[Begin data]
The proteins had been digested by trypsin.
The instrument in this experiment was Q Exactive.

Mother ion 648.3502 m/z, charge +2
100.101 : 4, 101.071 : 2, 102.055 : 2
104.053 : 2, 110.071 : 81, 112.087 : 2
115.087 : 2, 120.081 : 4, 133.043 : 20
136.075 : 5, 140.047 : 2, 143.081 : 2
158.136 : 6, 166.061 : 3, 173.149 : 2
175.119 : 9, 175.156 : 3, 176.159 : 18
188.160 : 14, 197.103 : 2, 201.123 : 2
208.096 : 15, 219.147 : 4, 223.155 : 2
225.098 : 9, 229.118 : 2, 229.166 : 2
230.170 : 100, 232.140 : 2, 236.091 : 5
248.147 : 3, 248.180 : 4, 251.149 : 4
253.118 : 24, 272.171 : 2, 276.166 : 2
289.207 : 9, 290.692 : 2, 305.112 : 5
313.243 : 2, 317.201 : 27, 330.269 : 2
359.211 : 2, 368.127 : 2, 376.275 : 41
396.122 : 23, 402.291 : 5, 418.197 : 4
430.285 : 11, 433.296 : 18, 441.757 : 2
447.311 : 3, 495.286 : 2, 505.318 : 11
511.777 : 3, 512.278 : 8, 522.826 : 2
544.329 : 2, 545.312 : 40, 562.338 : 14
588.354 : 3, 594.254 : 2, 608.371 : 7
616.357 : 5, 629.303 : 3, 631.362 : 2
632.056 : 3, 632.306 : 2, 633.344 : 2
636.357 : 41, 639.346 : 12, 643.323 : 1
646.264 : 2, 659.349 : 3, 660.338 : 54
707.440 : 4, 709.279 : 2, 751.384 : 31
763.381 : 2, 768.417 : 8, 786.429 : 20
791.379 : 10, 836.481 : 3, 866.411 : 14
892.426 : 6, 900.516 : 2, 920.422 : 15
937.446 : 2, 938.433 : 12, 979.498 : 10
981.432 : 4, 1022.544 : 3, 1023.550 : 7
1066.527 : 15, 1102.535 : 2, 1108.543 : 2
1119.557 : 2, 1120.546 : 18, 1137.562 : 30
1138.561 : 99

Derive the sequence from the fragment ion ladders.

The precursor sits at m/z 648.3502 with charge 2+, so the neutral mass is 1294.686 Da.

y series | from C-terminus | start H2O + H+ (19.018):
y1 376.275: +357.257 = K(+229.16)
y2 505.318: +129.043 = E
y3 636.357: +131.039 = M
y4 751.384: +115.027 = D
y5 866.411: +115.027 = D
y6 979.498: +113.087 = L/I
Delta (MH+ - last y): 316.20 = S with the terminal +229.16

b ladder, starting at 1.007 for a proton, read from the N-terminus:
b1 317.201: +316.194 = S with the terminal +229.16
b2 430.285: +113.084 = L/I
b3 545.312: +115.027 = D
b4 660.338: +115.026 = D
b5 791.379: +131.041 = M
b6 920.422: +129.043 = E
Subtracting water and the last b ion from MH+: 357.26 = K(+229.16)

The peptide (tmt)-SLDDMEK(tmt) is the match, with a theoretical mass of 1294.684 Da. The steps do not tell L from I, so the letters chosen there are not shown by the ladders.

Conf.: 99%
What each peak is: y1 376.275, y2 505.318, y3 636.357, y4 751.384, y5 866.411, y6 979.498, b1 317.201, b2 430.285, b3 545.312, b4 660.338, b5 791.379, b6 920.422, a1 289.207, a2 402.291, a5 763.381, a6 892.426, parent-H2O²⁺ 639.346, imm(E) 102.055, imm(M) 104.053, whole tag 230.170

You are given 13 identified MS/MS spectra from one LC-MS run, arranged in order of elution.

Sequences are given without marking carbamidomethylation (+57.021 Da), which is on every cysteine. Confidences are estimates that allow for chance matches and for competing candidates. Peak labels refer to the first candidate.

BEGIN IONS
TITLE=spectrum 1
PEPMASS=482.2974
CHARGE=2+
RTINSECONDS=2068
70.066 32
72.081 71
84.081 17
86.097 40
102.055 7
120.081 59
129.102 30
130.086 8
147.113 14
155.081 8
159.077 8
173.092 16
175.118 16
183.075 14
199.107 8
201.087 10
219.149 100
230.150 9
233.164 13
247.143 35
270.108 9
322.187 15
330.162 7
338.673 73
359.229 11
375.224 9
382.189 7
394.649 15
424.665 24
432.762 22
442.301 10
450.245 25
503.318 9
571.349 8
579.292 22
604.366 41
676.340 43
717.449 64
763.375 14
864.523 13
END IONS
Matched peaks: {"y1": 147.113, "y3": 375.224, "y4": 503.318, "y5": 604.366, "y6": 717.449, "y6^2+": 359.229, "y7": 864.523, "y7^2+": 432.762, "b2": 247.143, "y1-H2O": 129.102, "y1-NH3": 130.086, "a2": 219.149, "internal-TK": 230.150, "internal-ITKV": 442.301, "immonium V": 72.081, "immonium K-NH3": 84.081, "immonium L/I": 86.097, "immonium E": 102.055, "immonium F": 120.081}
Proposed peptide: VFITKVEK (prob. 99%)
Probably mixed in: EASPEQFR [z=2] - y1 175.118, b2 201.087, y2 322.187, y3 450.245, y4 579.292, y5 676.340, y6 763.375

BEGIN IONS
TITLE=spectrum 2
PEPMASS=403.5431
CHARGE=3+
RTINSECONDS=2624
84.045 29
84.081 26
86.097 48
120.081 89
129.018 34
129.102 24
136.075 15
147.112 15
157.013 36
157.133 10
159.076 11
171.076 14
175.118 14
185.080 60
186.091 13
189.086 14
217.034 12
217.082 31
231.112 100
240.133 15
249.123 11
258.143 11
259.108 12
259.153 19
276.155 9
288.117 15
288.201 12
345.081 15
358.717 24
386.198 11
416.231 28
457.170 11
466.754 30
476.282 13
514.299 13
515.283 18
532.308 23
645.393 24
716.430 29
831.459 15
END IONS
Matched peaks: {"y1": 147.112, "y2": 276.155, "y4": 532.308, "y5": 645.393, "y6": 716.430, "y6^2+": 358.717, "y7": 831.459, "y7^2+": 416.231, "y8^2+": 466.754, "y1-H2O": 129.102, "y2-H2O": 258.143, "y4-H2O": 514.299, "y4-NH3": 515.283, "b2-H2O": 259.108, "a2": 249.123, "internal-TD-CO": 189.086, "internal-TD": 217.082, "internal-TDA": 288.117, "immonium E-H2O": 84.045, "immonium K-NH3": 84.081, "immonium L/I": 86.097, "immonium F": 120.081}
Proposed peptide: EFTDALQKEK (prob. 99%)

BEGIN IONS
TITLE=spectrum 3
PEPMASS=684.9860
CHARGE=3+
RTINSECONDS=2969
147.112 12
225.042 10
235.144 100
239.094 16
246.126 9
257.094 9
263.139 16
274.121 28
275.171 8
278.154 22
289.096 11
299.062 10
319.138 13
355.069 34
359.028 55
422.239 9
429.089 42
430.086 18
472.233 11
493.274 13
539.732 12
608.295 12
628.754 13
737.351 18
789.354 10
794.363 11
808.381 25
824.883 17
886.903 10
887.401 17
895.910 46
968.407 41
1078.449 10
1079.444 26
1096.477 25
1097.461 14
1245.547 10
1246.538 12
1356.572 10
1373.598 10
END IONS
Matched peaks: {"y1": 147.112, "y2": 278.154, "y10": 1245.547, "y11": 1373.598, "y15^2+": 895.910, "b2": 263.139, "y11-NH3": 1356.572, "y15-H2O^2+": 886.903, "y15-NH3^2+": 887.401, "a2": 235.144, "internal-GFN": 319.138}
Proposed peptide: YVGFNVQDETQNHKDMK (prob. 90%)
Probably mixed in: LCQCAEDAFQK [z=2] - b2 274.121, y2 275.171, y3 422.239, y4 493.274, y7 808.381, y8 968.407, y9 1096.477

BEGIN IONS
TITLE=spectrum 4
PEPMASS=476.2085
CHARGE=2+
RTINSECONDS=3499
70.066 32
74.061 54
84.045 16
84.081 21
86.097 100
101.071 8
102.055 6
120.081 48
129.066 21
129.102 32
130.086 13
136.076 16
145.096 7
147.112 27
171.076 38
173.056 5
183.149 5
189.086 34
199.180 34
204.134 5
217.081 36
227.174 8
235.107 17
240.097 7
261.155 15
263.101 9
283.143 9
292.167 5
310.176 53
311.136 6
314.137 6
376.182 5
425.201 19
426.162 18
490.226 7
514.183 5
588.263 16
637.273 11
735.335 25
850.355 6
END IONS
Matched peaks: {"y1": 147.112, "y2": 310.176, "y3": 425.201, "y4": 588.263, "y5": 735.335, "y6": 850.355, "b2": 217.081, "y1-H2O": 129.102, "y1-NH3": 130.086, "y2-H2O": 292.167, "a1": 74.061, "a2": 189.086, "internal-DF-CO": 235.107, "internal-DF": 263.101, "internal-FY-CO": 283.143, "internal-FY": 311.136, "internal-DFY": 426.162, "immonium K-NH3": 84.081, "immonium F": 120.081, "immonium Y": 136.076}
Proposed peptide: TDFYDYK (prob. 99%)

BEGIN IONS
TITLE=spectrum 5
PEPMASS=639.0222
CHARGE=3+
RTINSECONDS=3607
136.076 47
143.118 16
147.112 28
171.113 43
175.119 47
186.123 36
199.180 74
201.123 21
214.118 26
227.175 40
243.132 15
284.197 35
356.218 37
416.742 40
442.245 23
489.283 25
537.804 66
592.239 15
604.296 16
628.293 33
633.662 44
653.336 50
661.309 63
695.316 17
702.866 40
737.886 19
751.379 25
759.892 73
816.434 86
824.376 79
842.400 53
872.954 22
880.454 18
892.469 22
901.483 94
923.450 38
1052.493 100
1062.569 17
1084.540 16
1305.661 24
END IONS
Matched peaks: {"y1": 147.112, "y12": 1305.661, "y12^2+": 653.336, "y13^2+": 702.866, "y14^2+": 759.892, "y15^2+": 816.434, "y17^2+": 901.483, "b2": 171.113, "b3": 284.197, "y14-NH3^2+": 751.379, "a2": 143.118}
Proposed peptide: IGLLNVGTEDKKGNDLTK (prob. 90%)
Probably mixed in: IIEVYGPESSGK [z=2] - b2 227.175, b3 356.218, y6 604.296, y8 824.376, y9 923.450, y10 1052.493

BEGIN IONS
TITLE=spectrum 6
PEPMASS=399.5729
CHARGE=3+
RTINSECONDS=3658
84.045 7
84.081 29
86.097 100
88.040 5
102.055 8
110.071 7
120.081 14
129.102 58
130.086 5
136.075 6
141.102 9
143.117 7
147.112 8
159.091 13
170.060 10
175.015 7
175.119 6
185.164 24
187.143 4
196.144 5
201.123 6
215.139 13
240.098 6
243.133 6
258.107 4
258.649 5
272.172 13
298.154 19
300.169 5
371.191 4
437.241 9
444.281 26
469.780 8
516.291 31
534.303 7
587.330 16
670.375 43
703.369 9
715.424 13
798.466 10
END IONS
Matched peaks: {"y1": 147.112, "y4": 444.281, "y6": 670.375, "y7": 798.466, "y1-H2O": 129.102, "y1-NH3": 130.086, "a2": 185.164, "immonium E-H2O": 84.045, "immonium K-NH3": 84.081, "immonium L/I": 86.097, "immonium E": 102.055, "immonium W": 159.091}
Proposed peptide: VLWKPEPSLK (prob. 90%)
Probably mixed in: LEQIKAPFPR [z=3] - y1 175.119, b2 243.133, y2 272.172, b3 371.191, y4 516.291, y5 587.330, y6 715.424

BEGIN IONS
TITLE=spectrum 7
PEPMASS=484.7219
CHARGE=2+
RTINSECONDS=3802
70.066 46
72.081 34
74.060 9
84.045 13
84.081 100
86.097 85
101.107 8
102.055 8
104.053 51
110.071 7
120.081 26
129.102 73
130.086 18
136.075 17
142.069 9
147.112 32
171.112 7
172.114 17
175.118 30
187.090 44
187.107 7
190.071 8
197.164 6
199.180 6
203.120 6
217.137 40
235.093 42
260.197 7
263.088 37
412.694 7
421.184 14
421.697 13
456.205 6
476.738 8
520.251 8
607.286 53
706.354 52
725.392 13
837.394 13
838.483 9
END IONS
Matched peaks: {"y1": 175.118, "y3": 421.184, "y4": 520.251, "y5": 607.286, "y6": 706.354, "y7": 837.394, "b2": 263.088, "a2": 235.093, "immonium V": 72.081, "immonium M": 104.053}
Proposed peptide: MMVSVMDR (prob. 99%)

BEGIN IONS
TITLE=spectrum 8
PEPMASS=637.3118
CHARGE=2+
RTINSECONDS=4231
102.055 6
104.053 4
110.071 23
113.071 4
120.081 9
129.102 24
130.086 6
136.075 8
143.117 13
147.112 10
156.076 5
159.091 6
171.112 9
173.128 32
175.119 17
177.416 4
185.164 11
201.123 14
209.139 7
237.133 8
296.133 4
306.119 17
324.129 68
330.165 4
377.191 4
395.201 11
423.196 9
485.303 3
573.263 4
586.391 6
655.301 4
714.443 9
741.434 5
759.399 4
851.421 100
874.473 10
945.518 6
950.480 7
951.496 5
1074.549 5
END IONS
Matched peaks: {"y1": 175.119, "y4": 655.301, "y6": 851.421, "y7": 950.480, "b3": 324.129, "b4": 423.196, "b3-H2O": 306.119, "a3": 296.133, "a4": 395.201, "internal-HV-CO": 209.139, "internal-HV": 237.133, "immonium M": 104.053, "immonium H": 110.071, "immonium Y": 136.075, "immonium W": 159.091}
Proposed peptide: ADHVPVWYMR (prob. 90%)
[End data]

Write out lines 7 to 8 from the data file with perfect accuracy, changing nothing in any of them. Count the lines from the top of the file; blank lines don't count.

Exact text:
136.075 : 5, 140.047 : 2, 143.081 : 2
158.136 : 6, 166.061 : 3, 173.149 : 2